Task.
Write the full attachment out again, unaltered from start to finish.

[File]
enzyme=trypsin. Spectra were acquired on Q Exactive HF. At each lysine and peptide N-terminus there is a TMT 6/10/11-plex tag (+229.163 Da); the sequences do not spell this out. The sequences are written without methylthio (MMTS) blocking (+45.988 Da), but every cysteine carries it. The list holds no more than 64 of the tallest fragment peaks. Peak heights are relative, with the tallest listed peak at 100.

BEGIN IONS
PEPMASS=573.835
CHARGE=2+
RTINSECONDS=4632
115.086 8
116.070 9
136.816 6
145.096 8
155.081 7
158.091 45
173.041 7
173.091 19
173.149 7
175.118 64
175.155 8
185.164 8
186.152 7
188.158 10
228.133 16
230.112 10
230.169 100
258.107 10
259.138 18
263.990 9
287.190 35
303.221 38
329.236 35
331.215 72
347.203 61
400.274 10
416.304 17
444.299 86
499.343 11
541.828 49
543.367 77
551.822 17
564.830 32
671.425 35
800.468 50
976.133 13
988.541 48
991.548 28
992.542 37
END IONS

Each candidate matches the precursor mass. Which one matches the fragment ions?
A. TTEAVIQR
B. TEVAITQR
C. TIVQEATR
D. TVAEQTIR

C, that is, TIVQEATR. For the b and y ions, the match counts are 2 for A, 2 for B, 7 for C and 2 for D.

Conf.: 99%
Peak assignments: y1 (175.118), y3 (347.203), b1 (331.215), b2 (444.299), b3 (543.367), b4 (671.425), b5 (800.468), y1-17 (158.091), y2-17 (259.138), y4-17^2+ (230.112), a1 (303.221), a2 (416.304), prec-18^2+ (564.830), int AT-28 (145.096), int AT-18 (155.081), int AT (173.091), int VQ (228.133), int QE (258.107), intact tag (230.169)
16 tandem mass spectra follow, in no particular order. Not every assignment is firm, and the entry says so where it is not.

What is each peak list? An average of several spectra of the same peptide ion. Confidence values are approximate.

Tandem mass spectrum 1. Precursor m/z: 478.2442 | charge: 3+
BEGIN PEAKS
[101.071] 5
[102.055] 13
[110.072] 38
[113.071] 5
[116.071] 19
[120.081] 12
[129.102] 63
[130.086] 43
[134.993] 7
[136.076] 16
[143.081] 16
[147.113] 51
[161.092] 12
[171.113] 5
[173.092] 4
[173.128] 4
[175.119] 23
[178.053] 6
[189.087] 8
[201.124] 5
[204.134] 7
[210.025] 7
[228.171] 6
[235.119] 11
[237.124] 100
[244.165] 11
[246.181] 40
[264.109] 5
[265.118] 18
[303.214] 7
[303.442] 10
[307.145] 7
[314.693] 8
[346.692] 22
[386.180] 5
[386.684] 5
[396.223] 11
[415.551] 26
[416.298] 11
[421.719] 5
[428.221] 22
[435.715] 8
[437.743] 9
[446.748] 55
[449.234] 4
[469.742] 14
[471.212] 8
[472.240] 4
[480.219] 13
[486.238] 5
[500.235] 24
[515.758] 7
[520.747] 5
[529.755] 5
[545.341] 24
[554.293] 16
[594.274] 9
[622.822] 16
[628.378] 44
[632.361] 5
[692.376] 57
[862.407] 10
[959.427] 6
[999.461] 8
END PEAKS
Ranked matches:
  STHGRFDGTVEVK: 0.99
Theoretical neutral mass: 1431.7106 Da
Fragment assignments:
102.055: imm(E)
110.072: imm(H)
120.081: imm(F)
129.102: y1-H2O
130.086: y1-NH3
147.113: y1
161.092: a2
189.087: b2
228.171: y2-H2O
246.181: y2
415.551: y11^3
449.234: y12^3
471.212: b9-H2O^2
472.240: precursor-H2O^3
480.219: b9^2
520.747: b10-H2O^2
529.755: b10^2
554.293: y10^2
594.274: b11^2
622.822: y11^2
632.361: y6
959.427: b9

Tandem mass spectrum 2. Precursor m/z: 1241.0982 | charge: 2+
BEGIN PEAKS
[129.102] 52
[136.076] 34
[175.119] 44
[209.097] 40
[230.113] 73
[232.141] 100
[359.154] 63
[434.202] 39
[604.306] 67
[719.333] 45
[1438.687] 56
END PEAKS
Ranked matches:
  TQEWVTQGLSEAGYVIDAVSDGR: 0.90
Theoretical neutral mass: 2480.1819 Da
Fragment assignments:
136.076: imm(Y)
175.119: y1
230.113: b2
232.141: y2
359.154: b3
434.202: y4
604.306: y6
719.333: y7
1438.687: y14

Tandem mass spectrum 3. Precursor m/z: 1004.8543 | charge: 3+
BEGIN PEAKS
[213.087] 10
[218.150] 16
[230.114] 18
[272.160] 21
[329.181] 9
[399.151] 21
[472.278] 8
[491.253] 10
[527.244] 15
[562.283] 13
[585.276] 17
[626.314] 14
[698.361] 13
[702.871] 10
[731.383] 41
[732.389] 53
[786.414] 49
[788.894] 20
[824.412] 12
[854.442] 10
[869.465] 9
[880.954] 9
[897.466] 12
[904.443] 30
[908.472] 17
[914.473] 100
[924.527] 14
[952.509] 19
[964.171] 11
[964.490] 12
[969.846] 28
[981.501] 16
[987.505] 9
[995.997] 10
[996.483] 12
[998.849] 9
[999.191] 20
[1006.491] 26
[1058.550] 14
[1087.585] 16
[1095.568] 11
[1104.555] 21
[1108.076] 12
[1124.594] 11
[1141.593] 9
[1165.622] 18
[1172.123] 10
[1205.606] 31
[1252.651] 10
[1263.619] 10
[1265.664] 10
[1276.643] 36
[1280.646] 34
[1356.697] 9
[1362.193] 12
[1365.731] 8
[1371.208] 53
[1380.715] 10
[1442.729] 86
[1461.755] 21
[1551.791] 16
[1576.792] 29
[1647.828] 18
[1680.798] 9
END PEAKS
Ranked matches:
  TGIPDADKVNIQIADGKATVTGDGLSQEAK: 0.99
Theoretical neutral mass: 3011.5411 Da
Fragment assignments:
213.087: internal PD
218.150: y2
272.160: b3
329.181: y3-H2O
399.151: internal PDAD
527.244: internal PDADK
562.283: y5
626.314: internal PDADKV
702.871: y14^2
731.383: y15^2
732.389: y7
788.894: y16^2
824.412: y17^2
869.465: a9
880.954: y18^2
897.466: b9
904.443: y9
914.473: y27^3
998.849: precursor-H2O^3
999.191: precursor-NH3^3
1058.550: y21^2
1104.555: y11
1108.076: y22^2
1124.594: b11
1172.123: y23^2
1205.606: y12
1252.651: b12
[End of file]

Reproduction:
enzyme=trypsin. Spectra were acquired on Q Exactive HF. At each lysine and peptide N-terminus there is a TMT 6/10/11-plex tag (+229.163 Da); the sequences do not spell this out. The sequences are written without methylthio (MMTS) blocking (+45.988 Da), but every cysteine carries it. The list holds no more than 64 of the tallest fragment peaks. Peak heights are relative, with the tallest listed peak at 100.

BEGIN IONS
PEPMASS=573.835
CHARGE=2+
RTINSECONDS=4632
115.086 8
116.070 9
136.816 6
145.096 8
155.081 7
158.091 45
173.041 7
173.091 19
173.149 7
175.118 64
175.155 8
185.164 8
186.152 7
188.158 10
228.133 16
230.112 10
230.169 100
258.107 10
259.138 18
263.990 9
287.190 35
303.221 38
329.236 35
331.215 72
347.203 61
400.274 10
416.304 17
444.299 86
499.343 11
541.828 49
543.367 77
551.822 17
564.830 32
671.425 35
800.468 50
976.133 13
988.541 48
991.548 28
992.542 37
END IONS

Each candidate matches the precursor mass. Which one matches the fragment ions?
A. TTEAVIQR
B. TEVAITQR
C. TIVQEATR
D. TVAEQTIR

C, that is, TIVQEATR. For the b and y ions, the match counts are 2 for A, 2 for B, 7 for C and 2 for D.

Conf.: 99%
Peak assignments: y1 (175.118), y3 (347.203), b1 (331.215), b2 (444.299), b3 (543.367), b4 (671.425), b5 (800.468), y1-17 (158.091), y2-17 (259.138), y4-17^2+ (230.112), a1 (303.221), a2 (416.304), prec-18^2+ (564.830), int AT-28 (145.096), int AT-18 (155.081), int AT (173.091), int VQ (228.133), int QE (258.107), intact tag (230.169)
16 tandem mass spectra follow, in no particular order. Not every assignment is firm, and the entry says so where it is not.

What is each peak list? An average of several spectra of the same peptide ion. Confidence values are approximate.

Tandem mass spectrum 1. Precursor m/z: 478.2442 | charge: 3+
BEGIN PEAKS
[101.071] 5
[102.055] 13
[110.072] 38
[113.071] 5
[116.071] 19
[120.081] 12
[129.102] 63
[130.086] 43
[134.993] 7
[136.076] 16
[143.081] 16
[147.113] 51
[161.092] 12
[171.113] 5
[173.092] 4
[173.128] 4
[175.119] 23
[178.053] 6
[189.087] 8
[201.124] 5
[204.134] 7
[210.025] 7
[228.171] 6
[235.119] 11
[237.124] 100
[244.165] 11
[246.181] 40
[264.109] 5
[265.118] 18
[303.214] 7
[303.442] 10
[307.145] 7
[314.693] 8
[346.692] 22
[386.180] 5
[386.684] 5
[396.223] 11
[415.551] 26
[416.298] 11
[421.719] 5
[428.221] 22
[435.715] 8
[437.743] 9
[446.748] 55
[449.234] 4
[469.742] 14
[471.212] 8
[472.240] 4
[480.219] 13
[486.238] 5
[500.235] 24
[515.758] 7
[520.747] 5
[529.755] 5
[545.341] 24
[554.293] 16
[594.274] 9
[622.822] 16
[628.378] 44
[632.361] 5
[692.376] 57
[862.407] 10
[959.427] 6
[999.461] 8
END PEAKS
Ranked matches:
  STHGRFDGTVEVK: 0.99
Theoretical neutral mass: 1431.7106 Da
Fragment assignments:
102.055: imm(E)
110.072: imm(H)
120.081: imm(F)
129.102: y1-H2O
130.086: y1-NH3
147.113: y1
161.092: a2
189.087: b2
228.171: y2-H2O
246.181: y2
415.551: y11^3
449.234: y12^3
471.212: b9-H2O^2
472.240: precursor-H2O^3
480.219: b9^2
520.747: b10-H2O^2
529.755: b10^2
554.293: y10^2
594.274: b11^2
622.822: y11^2
632.361: y6
959.427: b9

Tandem mass spectrum 2. Precursor m/z: 1241.0982 | charge: 2+
BEGIN PEAKS
[129.102] 52
[136.076] 34
[175.119] 44
[209.097] 40
[230.113] 73
[232.141] 100
[359.154] 63
[434.202] 39
[604.306] 67
[719.333] 45
[1438.687] 56
END PEAKS
Ranked matches:
  TQEWVTQGLSEAGYVIDAVSDGR: 0.90
Theoretical neutral mass: 2480.1819 Da
Fragment assignments:
136.076: imm(Y)
175.119: y1
230.113: b2
232.141: y2
359.154: b3
434.202: y4
604.306: y6
719.333: y7
1438.687: y14

Tandem mass spectrum 3. Precursor m/z: 1004.8543 | charge: 3+
BEGIN PEAKS
[213.087] 10
[218.150] 16
[230.114] 18
[272.160] 21
[329.181] 9
[399.151] 21
[472.278] 8
[491.253] 10
[527.244] 15
[562.283] 13
[585.276] 17
[626.314] 14
[698.361] 13
[702.871] 10
[731.383] 41
[732.389] 53
[786.414] 49
[788.894] 20
[824.412] 12
[854.442] 10
[869.465] 9
[880.954] 9
[897.466] 12
[904.443] 30
[908.472] 17
[914.473] 100
[924.527] 14
[952.509] 19
[964.171] 11
[964.490] 12
[969.846] 28
[981.501] 16
[987.505] 9
[995.997] 10
[996.483] 12
[998.849] 9
[999.191] 20
[1006.491] 26
[1058.550] 14
[1087.585] 16
[1095.568] 11
[1104.555] 21
[1108.076] 12
[1124.594] 11
[1141.593] 9
[1165.622] 18
[1172.123] 10
[1205.606] 31
[1252.651] 10
[1263.619] 10
[1265.664] 10
[1276.643] 36
[1280.646] 34
[1356.697] 9
[1362.193] 12
[1365.731] 8
[1371.208] 53
[1380.715] 10
[1442.729] 86
[1461.755] 21
[1551.791] 16
[1576.792] 29
[1647.828] 18
[1680.798] 9
END PEAKS
Ranked matches:
  TGIPDADKVNIQIADGKATVTGDGLSQEAK: 0.99
Theoretical neutral mass: 3011.5411 Da
Fragment assignments:
213.087: internal PD
218.150: y2
272.160: b3
329.181: y3-H2O
399.151: internal PDAD
527.244: internal PDADK
562.283: y5
626.314: internal PDADKV
702.871: y14^2
731.383: y15^2
732.389: y7
788.894: y16^2
824.412: y17^2
869.465: a9
880.954: y18^2
897.466: b9
904.443: y9
914.473: y27^3
998.849: precursor-H2O^3
999.191: precursor-NH3^3
1058.550: y21^2
1104.555: y11
1108.076: y22^2
1124.594: b11
1172.123: y23^2
1205.606: y12
1252.651: b12